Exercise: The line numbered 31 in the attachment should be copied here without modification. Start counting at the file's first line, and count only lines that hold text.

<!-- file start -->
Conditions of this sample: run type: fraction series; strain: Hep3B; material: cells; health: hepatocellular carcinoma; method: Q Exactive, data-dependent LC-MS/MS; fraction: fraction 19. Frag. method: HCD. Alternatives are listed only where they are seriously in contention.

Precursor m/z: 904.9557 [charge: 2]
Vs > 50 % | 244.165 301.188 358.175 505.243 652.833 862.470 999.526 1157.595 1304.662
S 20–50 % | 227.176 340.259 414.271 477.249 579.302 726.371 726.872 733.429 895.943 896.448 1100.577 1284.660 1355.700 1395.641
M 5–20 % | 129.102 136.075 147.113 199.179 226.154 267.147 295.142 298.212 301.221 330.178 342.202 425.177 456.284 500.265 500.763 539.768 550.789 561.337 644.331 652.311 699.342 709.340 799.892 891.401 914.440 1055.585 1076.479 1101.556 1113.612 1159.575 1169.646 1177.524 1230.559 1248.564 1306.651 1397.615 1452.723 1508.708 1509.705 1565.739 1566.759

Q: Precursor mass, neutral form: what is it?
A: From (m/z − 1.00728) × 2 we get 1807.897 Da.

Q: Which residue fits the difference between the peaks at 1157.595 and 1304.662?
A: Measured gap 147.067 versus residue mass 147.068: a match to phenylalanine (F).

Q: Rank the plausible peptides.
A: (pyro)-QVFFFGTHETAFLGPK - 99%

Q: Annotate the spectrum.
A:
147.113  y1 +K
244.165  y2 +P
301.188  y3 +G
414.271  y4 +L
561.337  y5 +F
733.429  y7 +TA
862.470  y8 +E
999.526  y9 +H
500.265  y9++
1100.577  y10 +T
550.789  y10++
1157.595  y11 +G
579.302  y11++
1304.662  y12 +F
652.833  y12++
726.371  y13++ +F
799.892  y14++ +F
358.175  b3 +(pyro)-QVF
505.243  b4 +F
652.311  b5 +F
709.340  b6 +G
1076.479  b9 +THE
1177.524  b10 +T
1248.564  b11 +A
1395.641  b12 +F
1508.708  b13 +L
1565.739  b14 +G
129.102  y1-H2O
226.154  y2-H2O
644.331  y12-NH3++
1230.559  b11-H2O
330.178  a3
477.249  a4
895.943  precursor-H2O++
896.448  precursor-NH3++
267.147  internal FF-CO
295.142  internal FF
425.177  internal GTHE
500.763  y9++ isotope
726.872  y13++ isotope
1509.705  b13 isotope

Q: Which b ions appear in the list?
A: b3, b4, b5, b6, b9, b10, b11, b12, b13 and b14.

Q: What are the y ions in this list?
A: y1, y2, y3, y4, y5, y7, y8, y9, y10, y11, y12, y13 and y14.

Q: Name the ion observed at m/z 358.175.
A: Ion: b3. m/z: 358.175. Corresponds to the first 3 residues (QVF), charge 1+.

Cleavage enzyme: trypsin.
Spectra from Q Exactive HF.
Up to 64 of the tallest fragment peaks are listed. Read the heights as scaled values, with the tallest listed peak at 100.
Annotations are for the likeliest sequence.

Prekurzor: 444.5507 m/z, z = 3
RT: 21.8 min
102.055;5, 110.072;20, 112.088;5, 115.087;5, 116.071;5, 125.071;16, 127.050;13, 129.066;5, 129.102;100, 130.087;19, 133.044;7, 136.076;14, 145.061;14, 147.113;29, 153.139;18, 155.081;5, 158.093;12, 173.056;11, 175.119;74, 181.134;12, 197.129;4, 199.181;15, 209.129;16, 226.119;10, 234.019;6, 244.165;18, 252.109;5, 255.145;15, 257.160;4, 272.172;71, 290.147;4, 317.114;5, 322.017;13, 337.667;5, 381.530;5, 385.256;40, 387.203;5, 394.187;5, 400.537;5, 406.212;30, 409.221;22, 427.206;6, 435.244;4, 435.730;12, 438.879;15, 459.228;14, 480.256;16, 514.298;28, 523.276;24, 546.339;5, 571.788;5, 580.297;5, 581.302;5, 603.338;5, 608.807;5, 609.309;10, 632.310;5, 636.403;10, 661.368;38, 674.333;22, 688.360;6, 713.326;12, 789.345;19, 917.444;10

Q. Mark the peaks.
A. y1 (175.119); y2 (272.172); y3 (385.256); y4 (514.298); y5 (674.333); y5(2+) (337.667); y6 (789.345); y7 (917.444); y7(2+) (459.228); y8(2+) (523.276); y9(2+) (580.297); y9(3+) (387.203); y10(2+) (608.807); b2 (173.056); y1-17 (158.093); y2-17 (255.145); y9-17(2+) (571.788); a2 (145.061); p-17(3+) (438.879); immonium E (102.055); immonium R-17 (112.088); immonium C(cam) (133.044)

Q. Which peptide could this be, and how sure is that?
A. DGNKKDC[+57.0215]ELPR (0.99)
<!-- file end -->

358.175  b3 +(pyro)-QVF